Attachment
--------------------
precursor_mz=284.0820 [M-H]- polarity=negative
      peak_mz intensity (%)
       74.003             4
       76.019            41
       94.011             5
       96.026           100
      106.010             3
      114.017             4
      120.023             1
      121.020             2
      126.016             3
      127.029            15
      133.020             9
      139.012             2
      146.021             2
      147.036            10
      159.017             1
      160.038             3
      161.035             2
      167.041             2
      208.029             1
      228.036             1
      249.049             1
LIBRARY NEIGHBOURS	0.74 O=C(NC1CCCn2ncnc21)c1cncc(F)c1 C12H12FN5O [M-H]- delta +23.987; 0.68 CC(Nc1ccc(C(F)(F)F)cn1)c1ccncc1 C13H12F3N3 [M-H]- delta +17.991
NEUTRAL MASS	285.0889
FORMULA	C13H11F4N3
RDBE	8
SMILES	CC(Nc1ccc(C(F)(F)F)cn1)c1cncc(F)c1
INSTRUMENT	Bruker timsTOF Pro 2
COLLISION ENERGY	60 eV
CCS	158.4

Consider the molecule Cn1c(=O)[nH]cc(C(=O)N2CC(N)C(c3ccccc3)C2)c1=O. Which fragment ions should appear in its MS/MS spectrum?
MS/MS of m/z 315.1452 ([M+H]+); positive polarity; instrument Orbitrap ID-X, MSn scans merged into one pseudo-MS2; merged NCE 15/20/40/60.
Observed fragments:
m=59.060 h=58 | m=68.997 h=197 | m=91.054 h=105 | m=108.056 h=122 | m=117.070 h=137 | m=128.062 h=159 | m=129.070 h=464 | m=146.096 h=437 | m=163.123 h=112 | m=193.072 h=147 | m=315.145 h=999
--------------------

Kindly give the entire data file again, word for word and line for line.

precursor_mz=284.0820 [M-H]- polarity=negative
      peak_mz intensity (%)
       74.003             4
       76.019            41
       94.011             5
       96.026           100
      106.010             3
      114.017             4
      120.023             1
      121.020             2
      126.016             3
      127.029            15
      133.020             9
      139.012             2
      146.021             2
      147.036            10
      159.017             1
      160.038             3
      161.035             2
      167.041             2
      208.029             1
      228.036             1
      249.049             1
LIBRARY NEIGHBOURS	0.74 O=C(NC1CCCn2ncnc21)c1cncc(F)c1 C12H12FN5O [M-H]- delta +23.987; 0.68 CC(Nc1ccc(C(F)(F)F)cn1)c1ccncc1 C13H12F3N3 [M-H]- delta +17.991
NEUTRAL MASS	285.0889
FORMULA	C13H11F4N3
RDBE	8
SMILES	CC(Nc1ccc(C(F)(F)F)cn1)c1cncc(F)c1
INSTRUMENT	Bruker timsTOF Pro 2
COLLISION ENERGY	60 eV
CCS	158.4

Consider the molecule Cn1c(=O)[nH]cc(C(=O)N2CC(N)C(c3ccccc3)C2)c1=O. Which fragment ions should appear in its MS/MS spectrum?
MS/MS of m/z 315.1452 ([M+H]+); positive polarity; instrument Orbitrap ID-X, MSn scans merged into one pseudo-MS2; merged NCE 15/20/40/60.
Observed fragments:
m=59.060 h=58 | m=68.997 h=197 | m=91.054 h=105 | m=108.056 h=122 | m=117.070 h=137 | m=128.062 h=159 | m=129.070 h=464 | m=146.096 h=437 | m=163.123 h=112 | m=193.072 h=147 | m=315.145 h=999